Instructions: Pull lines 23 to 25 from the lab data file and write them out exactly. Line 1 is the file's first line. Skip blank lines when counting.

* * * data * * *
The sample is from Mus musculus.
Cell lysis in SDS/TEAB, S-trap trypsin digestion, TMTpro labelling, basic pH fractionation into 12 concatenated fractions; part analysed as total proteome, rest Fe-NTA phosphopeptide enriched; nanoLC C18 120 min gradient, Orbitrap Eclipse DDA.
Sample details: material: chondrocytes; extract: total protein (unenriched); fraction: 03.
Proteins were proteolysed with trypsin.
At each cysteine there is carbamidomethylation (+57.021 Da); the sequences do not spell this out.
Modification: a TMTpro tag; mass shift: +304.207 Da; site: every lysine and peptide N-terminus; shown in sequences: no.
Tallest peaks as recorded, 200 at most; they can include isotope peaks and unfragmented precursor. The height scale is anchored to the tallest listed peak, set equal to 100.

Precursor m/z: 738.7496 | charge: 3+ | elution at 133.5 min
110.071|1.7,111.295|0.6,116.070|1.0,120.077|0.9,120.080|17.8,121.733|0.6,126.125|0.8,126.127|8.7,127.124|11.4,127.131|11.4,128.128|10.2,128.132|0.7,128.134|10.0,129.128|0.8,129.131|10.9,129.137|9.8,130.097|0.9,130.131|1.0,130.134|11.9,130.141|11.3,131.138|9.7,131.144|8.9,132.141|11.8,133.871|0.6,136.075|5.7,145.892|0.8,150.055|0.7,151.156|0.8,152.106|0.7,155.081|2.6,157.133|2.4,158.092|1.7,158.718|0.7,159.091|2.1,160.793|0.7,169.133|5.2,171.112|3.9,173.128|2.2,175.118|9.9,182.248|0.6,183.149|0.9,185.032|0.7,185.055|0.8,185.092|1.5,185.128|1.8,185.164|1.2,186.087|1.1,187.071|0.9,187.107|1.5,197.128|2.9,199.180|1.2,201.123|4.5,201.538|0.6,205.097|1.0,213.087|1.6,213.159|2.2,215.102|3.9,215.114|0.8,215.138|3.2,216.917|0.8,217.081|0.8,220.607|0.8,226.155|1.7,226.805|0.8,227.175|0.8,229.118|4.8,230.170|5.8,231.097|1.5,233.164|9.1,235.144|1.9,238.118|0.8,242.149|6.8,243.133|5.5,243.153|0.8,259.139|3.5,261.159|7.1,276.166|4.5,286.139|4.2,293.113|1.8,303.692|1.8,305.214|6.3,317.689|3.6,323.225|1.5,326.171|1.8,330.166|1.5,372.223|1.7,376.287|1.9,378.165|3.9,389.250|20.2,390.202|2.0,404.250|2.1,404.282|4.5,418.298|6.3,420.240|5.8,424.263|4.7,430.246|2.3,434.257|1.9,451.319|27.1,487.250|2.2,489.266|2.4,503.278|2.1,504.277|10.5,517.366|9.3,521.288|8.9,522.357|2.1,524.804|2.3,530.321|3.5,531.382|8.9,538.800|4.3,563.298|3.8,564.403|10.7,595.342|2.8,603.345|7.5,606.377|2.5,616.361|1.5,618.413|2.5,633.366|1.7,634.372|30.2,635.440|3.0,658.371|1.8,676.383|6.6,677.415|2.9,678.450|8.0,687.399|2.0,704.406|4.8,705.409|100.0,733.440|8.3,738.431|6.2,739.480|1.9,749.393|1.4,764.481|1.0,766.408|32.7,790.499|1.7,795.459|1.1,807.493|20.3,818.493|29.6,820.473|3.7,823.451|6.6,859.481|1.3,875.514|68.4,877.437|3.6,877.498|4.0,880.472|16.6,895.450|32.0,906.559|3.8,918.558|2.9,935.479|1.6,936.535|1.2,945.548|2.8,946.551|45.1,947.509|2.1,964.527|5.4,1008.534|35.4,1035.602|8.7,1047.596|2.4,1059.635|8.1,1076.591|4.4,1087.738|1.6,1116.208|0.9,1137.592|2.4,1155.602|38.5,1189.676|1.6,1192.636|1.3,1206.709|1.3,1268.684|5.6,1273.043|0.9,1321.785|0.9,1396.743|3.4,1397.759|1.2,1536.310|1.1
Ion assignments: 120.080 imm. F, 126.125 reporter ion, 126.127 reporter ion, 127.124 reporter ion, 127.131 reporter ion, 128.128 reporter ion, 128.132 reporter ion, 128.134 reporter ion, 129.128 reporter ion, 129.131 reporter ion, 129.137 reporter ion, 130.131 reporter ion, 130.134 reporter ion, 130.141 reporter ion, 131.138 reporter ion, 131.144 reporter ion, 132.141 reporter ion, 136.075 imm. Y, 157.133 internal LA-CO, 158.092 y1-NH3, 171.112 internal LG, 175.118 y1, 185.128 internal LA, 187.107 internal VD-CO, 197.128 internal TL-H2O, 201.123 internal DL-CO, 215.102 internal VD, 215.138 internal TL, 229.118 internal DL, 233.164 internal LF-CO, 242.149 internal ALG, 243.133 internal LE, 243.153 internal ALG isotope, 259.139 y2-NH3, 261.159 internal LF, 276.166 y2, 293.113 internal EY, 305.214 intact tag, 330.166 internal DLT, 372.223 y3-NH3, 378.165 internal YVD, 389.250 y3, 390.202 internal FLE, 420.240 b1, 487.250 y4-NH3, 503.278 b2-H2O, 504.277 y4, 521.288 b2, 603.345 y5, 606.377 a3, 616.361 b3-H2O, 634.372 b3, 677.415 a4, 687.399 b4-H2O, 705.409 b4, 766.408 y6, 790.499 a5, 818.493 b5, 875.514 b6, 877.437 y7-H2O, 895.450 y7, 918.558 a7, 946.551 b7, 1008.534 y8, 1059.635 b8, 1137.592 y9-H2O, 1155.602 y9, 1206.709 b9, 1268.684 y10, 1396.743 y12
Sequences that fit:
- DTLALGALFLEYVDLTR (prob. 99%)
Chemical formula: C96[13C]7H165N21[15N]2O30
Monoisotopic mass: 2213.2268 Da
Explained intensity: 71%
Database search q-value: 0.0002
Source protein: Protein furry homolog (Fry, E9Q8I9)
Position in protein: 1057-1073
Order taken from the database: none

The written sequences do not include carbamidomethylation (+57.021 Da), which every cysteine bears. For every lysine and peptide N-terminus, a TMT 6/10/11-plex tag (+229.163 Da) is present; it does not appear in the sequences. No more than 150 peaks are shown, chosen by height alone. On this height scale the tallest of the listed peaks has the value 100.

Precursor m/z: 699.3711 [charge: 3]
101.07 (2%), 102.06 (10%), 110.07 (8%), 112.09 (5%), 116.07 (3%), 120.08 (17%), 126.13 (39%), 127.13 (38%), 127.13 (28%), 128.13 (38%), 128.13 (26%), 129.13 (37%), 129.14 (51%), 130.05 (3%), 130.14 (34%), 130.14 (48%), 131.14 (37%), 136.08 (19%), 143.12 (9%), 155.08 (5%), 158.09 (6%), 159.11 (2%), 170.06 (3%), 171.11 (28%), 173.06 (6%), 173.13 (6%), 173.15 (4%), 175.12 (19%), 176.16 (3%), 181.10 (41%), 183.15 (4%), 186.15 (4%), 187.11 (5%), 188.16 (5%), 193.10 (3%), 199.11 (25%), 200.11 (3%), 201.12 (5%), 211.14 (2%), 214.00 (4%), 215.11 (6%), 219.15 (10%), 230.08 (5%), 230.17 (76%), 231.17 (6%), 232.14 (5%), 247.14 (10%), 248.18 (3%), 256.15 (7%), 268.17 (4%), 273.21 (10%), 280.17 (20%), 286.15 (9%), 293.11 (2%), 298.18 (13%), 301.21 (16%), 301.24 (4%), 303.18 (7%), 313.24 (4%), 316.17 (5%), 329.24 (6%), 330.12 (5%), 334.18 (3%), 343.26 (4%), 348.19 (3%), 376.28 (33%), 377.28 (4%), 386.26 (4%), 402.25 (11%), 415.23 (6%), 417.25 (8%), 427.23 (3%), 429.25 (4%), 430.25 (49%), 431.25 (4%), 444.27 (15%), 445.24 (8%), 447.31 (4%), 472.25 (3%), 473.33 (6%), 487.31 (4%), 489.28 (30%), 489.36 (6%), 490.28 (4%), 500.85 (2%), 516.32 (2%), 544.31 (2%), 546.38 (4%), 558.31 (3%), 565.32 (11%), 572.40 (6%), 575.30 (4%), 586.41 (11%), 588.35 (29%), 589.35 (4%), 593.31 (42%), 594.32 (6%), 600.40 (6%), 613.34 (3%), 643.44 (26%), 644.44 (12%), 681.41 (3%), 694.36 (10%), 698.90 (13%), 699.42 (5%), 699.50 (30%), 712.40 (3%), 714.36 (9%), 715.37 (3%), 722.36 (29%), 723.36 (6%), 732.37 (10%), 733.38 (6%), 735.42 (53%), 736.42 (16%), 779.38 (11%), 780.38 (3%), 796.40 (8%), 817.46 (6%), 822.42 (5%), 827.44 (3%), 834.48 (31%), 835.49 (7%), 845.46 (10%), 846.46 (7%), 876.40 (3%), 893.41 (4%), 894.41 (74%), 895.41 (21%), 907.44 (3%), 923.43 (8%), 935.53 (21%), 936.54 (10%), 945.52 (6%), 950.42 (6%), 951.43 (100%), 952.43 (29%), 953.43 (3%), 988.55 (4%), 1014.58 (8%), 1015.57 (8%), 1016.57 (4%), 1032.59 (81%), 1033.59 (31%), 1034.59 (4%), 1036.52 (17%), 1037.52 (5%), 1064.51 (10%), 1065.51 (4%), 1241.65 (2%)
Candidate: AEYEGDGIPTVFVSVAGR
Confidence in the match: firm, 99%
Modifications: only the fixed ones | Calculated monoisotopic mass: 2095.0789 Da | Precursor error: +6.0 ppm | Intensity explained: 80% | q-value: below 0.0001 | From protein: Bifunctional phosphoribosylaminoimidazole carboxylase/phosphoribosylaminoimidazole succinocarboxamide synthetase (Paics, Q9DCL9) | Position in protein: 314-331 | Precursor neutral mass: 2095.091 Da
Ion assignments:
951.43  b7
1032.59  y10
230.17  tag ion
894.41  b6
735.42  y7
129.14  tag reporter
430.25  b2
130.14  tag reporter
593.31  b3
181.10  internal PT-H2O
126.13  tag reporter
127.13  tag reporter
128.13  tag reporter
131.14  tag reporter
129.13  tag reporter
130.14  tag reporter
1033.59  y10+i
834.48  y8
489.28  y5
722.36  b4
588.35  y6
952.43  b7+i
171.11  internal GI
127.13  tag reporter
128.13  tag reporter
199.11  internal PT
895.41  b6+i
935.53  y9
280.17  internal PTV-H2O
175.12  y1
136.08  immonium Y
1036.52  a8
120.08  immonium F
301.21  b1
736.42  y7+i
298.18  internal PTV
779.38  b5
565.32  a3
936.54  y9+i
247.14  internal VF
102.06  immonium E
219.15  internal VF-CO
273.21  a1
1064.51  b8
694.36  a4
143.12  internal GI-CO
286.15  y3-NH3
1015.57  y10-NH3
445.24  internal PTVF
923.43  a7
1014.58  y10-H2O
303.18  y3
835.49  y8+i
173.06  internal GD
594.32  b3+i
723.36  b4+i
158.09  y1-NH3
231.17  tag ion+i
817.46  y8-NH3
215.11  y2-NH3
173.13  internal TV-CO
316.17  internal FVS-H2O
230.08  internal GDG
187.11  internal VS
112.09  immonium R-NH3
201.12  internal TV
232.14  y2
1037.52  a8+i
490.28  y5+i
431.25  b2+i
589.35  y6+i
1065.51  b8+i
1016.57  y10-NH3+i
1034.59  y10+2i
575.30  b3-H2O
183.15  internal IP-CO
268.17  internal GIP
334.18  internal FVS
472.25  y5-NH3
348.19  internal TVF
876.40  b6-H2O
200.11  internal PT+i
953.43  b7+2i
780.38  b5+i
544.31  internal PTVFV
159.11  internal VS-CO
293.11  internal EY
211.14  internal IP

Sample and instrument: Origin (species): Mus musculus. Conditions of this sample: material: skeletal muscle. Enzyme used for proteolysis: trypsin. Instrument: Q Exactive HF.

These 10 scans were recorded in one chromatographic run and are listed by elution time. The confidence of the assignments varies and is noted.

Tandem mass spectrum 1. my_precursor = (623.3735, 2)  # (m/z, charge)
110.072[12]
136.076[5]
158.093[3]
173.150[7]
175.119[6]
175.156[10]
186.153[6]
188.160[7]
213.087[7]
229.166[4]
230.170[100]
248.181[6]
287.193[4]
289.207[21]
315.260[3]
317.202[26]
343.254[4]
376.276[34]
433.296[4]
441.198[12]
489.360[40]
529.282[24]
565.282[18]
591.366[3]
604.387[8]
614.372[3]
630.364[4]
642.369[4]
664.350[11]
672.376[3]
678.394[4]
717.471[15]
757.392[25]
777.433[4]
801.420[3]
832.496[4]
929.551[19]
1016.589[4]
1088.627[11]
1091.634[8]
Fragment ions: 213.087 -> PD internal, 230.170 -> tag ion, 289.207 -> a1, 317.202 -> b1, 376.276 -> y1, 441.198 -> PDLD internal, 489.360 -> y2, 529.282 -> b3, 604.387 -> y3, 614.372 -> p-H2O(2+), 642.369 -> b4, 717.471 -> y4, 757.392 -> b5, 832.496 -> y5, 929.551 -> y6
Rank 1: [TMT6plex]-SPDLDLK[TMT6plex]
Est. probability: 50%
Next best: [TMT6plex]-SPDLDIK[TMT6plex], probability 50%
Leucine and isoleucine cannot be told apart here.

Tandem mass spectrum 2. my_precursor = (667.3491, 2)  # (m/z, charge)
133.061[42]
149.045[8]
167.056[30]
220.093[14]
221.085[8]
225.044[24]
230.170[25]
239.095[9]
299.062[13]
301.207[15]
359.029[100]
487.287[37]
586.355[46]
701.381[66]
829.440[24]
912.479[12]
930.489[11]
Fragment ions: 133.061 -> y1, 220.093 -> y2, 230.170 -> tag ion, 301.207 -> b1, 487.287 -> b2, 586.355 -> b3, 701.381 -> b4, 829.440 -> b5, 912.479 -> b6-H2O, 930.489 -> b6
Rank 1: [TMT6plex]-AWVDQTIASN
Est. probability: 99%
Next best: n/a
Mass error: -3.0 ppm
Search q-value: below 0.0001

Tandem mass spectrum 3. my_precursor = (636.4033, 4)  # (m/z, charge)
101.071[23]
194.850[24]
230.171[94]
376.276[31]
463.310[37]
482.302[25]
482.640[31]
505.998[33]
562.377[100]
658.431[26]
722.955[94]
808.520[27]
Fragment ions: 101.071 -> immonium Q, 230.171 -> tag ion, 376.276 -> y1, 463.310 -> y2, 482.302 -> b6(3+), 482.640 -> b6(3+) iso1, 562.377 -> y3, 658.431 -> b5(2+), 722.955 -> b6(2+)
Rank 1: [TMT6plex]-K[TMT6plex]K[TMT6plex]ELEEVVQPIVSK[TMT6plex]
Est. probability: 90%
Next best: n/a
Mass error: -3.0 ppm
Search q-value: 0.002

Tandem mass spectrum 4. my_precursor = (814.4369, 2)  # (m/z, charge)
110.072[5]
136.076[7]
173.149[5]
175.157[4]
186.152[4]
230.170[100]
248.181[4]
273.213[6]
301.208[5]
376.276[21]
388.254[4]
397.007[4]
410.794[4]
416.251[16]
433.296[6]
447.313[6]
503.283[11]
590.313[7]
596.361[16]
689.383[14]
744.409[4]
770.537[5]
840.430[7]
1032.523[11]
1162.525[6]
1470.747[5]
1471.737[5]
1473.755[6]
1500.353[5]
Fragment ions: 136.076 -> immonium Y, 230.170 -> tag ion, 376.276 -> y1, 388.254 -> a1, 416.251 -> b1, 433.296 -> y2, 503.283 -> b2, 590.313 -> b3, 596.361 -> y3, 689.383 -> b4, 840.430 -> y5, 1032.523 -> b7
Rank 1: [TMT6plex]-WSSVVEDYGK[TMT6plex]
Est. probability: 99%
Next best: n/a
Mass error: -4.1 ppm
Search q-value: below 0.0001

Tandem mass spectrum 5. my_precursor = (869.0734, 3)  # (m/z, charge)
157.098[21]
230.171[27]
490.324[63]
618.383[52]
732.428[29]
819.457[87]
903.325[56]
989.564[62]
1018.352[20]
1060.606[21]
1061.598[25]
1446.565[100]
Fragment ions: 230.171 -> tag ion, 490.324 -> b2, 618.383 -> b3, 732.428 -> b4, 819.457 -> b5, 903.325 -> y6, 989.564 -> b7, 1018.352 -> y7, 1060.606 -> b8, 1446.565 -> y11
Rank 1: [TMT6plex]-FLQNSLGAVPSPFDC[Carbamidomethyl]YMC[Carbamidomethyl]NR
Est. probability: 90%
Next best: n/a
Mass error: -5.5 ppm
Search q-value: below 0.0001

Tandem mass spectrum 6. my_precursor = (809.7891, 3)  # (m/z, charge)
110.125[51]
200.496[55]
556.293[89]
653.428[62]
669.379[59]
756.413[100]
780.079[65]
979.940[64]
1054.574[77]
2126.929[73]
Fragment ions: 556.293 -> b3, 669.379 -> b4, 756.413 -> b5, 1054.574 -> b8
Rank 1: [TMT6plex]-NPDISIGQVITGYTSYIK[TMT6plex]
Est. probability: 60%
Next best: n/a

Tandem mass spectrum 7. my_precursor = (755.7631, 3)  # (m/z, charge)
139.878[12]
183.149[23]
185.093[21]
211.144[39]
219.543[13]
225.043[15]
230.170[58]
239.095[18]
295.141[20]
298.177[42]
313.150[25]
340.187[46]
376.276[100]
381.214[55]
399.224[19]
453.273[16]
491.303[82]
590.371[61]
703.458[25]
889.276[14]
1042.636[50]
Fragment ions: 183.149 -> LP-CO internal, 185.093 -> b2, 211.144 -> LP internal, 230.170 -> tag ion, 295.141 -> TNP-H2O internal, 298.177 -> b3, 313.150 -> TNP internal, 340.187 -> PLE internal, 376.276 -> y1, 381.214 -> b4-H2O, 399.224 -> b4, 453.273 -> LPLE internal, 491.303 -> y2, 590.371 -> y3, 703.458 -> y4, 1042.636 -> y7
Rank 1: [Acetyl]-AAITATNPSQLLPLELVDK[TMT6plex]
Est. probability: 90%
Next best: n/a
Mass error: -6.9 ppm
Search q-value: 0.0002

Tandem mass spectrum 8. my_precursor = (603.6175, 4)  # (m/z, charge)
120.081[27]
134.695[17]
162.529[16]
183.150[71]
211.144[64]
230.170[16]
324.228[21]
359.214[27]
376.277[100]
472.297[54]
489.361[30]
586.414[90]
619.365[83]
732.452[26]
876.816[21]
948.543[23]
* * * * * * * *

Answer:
Candidate: AEYEGDGIPTVFVSVAGR
Confidence in the match: firm, 99%
Modifications: only the fixed ones | Calculated monoisotopic mass: 2095.0789 Da | Precursor error: +6.0 ppm | Intensity explained: 80% | q-value: below 0.0001 | From protein: Bifunctional phosphoribosylaminoimidazole carboxylase/phosphoribosylaminoimidazole succinocarboxamide synthetase (Paics, Q9DCL9) | Position in protein: 314-331 | Precursor neutral mass: 2095.091 Da